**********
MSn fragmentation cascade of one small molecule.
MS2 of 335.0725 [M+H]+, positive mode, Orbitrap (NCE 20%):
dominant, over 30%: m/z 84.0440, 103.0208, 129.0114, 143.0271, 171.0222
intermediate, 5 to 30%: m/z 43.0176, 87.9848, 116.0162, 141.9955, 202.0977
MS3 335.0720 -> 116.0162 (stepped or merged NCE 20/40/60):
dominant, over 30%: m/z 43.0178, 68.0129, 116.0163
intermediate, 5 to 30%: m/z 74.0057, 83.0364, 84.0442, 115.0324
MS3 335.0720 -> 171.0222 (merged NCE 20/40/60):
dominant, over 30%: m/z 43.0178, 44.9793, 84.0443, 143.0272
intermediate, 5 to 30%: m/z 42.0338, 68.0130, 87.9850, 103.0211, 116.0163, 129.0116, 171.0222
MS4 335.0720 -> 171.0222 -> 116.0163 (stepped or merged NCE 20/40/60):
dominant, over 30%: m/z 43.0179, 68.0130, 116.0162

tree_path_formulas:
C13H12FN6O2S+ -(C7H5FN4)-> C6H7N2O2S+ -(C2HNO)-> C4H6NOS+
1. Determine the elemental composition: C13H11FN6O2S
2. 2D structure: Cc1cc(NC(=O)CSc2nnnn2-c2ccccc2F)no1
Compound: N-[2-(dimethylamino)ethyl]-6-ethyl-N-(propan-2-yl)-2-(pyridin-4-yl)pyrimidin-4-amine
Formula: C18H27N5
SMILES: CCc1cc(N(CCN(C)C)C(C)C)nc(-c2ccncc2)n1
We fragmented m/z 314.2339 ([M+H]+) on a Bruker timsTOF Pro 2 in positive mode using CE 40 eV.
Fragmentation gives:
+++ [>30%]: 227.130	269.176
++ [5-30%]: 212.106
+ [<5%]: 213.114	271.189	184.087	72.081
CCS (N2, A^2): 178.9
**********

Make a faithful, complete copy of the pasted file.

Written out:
MSn fragmentation cascade of one small molecule.
MS2 of 335.0725 [M+H]+, positive mode, Orbitrap (NCE 20%):
dominant, over 30%: m/z 84.0440, 103.0208, 129.0114, 143.0271, 171.0222
intermediate, 5 to 30%: m/z 43.0176, 87.9848, 116.0162, 141.9955, 202.0977
MS3 335.0720 -> 116.0162 (stepped or merged NCE 20/40/60):
dominant, over 30%: m/z 43.0178, 68.0129, 116.0163
intermediate, 5 to 30%: m/z 74.0057, 83.0364, 84.0442, 115.0324
MS3 335.0720 -> 171.0222 (merged NCE 20/40/60):
dominant, over 30%: m/z 43.0178, 44.9793, 84.0443, 143.0272
intermediate, 5 to 30%: m/z 42.0338, 68.0130, 87.9850, 103.0211, 116.0163, 129.0116, 171.0222
MS4 335.0720 -> 171.0222 -> 116.0163 (stepped or merged NCE 20/40/60):
dominant, over 30%: m/z 43.0179, 68.0130, 116.0162

tree_path_formulas:
C13H12FN6O2S+ -(C7H5FN4)-> C6H7N2O2S+ -(C2HNO)-> C4H6NOS+
1. Determine the elemental composition: C13H11FN6O2S
2. 2D structure: Cc1cc(NC(=O)CSc2nnnn2-c2ccccc2F)no1
Compound: N-[2-(dimethylamino)ethyl]-6-ethyl-N-(propan-2-yl)-2-(pyridin-4-yl)pyrimidin-4-amine
Formula: C18H27N5
SMILES: CCc1cc(N(CCN(C)C)C(C)C)nc(-c2ccncc2)n1
We fragmented m/z 314.2339 ([M+H]+) on a Bruker timsTOF Pro 2 in positive mode using CE 40 eV.
Fragmentation gives:
+++ [>30%]: 227.130	269.176
++ [5-30%]: 212.106
+ [<5%]: 213.114	271.189	184.087	72.081
CCS (N2, A^2): 178.9